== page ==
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new book purchases - o what a wild n zany Friday nite

Not.     :-)

But anyway, while the female of the species went
looking for shoes and a dress, I scanned the ailes of the Barnes & Noble.  
Seeing that neither the "Science" or the "Pets/Nature" sections had anything on 
dinos (ok, if we don't count birds), I took a deep breath and walked over to 
the Children's section.  There, not even in the "young adults" area, mind you, 
but in the truly kiddie section, they had their dino books.

Prof. Holtz's book was there - I thought, I should move this a few shelves over 
to restore some dignity, but the cashier was eying me like a hungry coyote, so 
I didn't make waves.  Hey, at least they had a copy.

However, among the truly childish pop-up dreck (to me) was an updated companion 
book to an earlier book,
It's a nice little tome published by DK entitled  DINOSAUR ATLAS, again, with 
consultant: Michael Benton Ph.D., that also has an interactive CD-Rom 
(360-degree shots of the animals and how they moved).  It has sort of a 'fake 
book' format with some transparency overlap of the bones of several of the 
dinos that fit over a paleo-artist reconstruct of what they may have looked 
like, and a nice rather bland overview of the Mesozoic.   I'm a sucker for 
these general encyclopedia things if they have nice artwork and as long as they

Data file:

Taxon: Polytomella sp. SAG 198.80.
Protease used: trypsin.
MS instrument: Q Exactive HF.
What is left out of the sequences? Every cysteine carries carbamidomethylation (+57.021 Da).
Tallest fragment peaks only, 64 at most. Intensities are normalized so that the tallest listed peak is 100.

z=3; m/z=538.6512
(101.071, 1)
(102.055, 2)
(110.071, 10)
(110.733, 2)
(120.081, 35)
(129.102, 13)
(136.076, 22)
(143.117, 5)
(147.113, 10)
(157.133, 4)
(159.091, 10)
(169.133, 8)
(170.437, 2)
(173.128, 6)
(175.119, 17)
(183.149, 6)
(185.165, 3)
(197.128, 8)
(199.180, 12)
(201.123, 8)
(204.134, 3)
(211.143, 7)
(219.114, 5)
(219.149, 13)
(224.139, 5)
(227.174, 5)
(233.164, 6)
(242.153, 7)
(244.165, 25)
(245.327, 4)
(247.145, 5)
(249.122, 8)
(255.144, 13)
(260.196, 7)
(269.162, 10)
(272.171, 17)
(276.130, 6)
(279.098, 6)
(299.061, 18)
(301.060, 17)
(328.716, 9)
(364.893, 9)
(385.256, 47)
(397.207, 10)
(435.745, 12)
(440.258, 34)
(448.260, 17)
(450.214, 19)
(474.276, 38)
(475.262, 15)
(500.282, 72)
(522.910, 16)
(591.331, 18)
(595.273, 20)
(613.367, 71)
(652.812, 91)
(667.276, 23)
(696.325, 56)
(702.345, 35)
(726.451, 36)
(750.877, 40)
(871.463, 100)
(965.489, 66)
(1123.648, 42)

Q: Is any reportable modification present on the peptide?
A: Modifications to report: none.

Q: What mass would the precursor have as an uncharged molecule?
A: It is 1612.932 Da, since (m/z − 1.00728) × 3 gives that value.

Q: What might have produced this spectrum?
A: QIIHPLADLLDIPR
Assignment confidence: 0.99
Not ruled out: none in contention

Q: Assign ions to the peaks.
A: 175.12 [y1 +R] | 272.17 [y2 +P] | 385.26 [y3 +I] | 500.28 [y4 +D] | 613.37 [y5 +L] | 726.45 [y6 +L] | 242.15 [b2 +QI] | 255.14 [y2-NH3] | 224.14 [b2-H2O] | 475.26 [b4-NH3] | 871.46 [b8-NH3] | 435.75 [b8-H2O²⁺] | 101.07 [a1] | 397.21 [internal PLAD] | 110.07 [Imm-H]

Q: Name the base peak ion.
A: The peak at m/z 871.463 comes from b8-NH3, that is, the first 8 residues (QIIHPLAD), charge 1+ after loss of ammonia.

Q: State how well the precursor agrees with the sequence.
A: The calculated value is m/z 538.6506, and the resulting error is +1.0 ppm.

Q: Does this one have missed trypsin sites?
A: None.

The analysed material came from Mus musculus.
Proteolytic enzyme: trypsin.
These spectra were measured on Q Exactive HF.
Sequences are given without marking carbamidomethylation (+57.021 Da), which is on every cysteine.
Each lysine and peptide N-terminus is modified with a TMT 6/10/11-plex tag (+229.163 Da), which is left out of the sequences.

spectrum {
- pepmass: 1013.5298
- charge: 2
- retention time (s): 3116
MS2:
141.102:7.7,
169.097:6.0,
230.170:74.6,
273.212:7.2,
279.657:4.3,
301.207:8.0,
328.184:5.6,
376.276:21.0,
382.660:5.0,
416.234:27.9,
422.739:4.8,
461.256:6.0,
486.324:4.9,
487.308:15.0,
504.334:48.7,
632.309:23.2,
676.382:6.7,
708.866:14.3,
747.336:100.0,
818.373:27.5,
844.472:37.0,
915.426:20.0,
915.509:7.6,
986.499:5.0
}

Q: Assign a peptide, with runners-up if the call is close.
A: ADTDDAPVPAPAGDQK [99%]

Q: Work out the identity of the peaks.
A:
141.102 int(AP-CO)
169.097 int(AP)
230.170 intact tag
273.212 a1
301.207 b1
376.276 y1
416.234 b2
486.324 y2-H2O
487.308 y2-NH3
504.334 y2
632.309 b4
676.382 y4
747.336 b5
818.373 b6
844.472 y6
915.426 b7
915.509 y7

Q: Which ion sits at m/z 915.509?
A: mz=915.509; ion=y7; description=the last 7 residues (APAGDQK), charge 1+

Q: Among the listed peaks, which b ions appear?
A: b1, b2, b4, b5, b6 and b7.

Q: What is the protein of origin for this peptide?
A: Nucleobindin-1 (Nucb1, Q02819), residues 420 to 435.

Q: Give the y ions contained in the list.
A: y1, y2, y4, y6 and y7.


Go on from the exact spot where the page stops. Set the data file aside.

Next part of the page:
are at least on the teenage level - this one would appeal to 12 yr-olds and 
older, IMHO.

Now, the other book I picked up is the Tim Haines & Paul Chambers overview from 
their various "Walking With ..." tv specials called
THE COMPLETE GUIDE TO PREHISTORIC LIFE.  Great graphics, and some nice text 
(just scanned thru it so far) made it worth buying to me, but, as the first 
printing was from 2005, why weren't the erroneous "facts" from WWD about 
Liopleurodon corrected??  By that date they'd been rolled over the coals about 
not being accurate on this puppy.  Are they just doing it for spite?  Also, 
although many are well-drawn, others of the "to scale" beast-outline to 
man-outline relative size comparisons are hopelessly wrong.  Liopleurodon now 
looks about the size of a WW I u-boat.  Tarbosaurus has a Godzilla-like posture 
and can look over a 4-story building.  And the comparison for Argentinosaurus 
is just stupid.  In this, it   looks like it should be having trouble walking 
without causing tremour stoppng consultant: Michael Benton Ph.D. wher id. 
Ha ha.